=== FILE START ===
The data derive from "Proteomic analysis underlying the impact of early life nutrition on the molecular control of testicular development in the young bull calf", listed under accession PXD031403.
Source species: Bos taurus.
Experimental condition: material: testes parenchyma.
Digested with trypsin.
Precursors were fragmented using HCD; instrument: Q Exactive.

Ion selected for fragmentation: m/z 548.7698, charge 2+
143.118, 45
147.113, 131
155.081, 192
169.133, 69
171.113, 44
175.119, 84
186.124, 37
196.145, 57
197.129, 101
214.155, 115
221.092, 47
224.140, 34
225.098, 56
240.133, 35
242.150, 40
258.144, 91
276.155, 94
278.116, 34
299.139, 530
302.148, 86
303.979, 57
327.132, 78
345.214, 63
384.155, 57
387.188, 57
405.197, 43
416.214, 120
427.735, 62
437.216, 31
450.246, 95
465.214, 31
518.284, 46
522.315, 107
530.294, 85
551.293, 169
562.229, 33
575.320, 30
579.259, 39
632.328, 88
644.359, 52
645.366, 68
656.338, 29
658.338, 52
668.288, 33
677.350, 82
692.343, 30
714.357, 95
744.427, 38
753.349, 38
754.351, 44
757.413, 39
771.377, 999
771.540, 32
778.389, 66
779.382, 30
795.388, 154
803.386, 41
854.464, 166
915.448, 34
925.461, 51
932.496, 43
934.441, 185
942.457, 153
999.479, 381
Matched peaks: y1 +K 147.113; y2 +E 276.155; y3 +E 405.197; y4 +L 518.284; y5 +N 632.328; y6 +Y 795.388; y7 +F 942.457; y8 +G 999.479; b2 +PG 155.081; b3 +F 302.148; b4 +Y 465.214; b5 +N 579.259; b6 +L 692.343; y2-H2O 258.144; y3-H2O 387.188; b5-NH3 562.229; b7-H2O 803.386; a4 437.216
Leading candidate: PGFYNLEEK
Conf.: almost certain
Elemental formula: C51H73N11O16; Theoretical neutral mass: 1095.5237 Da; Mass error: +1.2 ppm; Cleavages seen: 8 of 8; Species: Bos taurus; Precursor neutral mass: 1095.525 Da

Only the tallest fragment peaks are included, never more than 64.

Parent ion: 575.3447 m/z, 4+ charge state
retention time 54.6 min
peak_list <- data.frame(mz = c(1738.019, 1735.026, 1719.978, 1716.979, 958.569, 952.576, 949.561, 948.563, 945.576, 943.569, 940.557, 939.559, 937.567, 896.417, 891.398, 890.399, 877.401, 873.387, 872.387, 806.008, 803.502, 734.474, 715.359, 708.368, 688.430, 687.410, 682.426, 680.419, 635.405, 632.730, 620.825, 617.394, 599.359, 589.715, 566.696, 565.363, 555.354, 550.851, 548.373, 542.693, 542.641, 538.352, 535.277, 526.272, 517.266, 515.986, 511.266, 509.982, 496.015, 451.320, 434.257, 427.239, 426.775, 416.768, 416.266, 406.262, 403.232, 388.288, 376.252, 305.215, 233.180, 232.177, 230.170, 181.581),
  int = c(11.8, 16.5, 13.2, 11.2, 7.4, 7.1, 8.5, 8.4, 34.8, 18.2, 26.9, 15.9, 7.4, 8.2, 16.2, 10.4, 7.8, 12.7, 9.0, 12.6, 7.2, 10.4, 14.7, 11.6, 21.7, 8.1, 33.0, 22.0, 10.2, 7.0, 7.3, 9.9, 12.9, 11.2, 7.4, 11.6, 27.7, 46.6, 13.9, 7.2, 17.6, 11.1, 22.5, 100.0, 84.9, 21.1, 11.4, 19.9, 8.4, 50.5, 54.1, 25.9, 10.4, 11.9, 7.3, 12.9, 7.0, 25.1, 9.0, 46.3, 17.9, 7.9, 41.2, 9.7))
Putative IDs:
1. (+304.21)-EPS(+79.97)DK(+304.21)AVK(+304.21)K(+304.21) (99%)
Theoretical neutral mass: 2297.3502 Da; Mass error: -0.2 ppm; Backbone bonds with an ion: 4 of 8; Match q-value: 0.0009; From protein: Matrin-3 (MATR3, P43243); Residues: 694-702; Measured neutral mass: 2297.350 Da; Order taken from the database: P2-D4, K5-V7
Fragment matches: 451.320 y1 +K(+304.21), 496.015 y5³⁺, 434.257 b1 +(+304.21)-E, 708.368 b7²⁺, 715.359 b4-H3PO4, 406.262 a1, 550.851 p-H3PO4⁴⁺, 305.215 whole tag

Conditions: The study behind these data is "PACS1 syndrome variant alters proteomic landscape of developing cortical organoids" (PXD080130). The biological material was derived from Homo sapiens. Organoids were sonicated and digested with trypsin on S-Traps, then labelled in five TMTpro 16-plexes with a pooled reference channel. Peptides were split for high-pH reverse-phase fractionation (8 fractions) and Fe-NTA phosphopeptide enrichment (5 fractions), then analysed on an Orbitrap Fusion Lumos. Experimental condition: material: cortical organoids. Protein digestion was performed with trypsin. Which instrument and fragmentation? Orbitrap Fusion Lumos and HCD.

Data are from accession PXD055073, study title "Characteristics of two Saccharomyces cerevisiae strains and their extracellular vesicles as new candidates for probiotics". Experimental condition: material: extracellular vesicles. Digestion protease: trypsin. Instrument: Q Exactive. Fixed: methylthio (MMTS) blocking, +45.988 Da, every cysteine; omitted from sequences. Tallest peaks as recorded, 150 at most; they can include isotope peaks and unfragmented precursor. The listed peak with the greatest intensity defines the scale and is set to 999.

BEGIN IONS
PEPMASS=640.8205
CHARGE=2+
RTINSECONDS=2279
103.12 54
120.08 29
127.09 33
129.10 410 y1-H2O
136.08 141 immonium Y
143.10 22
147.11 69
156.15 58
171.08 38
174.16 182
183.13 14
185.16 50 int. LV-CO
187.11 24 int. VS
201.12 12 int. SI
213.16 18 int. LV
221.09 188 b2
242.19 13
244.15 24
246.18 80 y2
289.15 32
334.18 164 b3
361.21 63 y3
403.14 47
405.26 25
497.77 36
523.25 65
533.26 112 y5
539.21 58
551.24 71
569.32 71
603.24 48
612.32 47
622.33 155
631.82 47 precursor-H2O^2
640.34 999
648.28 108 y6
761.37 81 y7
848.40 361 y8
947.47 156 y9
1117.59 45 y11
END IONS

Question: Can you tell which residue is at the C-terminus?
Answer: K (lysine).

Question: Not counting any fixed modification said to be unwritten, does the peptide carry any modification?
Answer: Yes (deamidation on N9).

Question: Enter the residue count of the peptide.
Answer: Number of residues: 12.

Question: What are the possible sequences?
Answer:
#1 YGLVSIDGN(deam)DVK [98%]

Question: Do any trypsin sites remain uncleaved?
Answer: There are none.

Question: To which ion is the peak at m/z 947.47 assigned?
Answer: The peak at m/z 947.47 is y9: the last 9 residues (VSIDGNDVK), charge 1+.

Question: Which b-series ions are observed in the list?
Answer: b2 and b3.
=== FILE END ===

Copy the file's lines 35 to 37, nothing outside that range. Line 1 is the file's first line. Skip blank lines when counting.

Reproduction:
437.216, 31
450.246, 95
465.214, 31